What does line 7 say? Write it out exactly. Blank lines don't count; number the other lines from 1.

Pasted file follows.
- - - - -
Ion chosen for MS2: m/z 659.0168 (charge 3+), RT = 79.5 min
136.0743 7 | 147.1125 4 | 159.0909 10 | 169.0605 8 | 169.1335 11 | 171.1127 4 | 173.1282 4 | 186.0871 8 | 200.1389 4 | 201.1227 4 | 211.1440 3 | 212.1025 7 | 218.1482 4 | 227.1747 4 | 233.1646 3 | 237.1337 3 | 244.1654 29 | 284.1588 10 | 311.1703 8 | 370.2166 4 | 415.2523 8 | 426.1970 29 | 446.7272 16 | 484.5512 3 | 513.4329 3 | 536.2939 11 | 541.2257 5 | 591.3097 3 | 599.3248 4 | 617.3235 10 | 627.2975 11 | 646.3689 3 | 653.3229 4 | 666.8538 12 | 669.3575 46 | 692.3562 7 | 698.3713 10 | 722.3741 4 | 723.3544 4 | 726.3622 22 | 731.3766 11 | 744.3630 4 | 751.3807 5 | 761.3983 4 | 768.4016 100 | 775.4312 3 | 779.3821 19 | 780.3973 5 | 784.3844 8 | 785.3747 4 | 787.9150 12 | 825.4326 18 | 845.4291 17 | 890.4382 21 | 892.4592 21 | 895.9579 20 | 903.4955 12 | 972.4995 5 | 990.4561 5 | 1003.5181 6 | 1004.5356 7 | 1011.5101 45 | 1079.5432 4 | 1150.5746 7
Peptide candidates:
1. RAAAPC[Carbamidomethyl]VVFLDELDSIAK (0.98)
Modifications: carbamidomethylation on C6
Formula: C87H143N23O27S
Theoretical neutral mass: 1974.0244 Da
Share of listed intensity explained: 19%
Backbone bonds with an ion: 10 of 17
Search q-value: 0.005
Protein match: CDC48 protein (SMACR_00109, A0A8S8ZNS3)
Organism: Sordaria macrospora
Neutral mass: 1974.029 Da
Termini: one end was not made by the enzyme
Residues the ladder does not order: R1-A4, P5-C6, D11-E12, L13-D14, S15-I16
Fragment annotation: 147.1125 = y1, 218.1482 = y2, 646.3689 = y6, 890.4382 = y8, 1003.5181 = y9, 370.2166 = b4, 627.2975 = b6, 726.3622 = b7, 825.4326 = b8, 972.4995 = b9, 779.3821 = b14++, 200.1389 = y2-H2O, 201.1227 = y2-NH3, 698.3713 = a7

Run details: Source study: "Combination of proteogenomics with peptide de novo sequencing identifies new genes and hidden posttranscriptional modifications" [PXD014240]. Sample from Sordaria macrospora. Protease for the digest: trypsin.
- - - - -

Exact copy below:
Theoretical neutral mass: 1974.0244 Da